Qui a dit que je ne reverrais plus jamais l’os d’or du soleil rouler dans nos têtes qu’entre mes mains ne pendrait plus la caresse jaune que ta langue ne serait plus jamais ma rame ? le chat soyeux du soir pose ses trois pattes sur l’œil de l’horizon et derrière les croupes et les […]
It was a joy! Words weren’t dull, words were things that could make your mind hum. If you read them and let yourself feel the magic, you could live without pain, with hope, no matter what happened to you.
― Charles Bukowski, Ham on Rye: A Novel. (Ecco; Reprint edition July 29, 2014)
Words that come from the heart are always simple.
— Albert Camus, The Misunderstanding. (1943)
[A]nd I realized then the unmitigable chasm between all life and all print–that those who can, do, those who cannot and suffer enough because they can’t, write about it.
— William Faulkner, The Unvanquished (Random House, 1938)
The world is full of magical things patiently waiting for our wits to grow sharper.
— Bertrand Russell
Words that come from the heart are always simple. — Albert Camus, The Misunderstanding. ( 1943)
– Pyotr Ilyich Tchaikovsky, composer
I always feel like my life is in a state of peril. If you saw my bank account you would understand why I say that. I never have enough money. I’m never sure that they are going to publish my next book. And I’m not sure literally. And it’s not just me worrying about things. It’s really true that I’m still shuffling between various publishing houses trying to find my way. So at age 70, I never feel like I can retire. I just received a kind of ominous letter by email from Princeton taking about my retirement but I thought they can’t make you retire. And I can’t afford to retire. So I’ll just go on and stagger on until I fall in my steps.
Edmund White – Writers at Work, Kansas City Public Library, Public Talk, 2010. [Transcribed by MN].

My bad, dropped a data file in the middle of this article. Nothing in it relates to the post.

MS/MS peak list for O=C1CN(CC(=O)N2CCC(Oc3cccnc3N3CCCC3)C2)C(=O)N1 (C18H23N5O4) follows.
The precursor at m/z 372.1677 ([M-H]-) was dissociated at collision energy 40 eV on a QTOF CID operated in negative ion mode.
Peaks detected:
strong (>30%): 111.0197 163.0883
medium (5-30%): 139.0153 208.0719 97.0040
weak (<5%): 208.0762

Novelist and critic Edmund White discusses his new memoir City Boy on February 22, 2010, at the Central Library, 14 W. 10th St., Kansas City, MO.
White became immediately became involved with the publishing industry upon moving to New York from the Midwest in 1962 but struggled to get his own writing career off the ground. His first book Forgetting Elena was finally published in 1971, but sold only 600 copies.
In City Boy, White says he “longed for literary celebrity” and recalls how he overcame setbacks and his own insecurities to write 23 books, including A Boy’s Own Story — his autobiographical novel about growing up gay in the 1950s. He explains how “Fun City” became “Fear City” with the AIDS crisis and recalls meeting such legendary figures as Truman Capote and William S. Burroughs.
Listen to the full audio of this highly entertaining and very insightful talk about the trials and tribulations of writing life at: https://archive.org/details/EdmundWhiteCityBoy
But I come with a dream in my eyes tonight, And I knock with a rose at the hopeless gate of your heart– Open to me! For I will show you the places nobody knows, And, if you like, The perfect places of Sleep. — E. E. Cummings, from “You Are Tired (I Think),” Etcetera: […]
Charles Bukowski was a German-American writer of poetry and prose, whose cult image lives on posthumously. Often using graphic language or imagery in his work, Bukowski spoke with raw emotion, honesty, and lack of pretence. He wrote about his alcoholism, failed relationships, and his experience of being abused as a child. Bukowski lived a challenging […]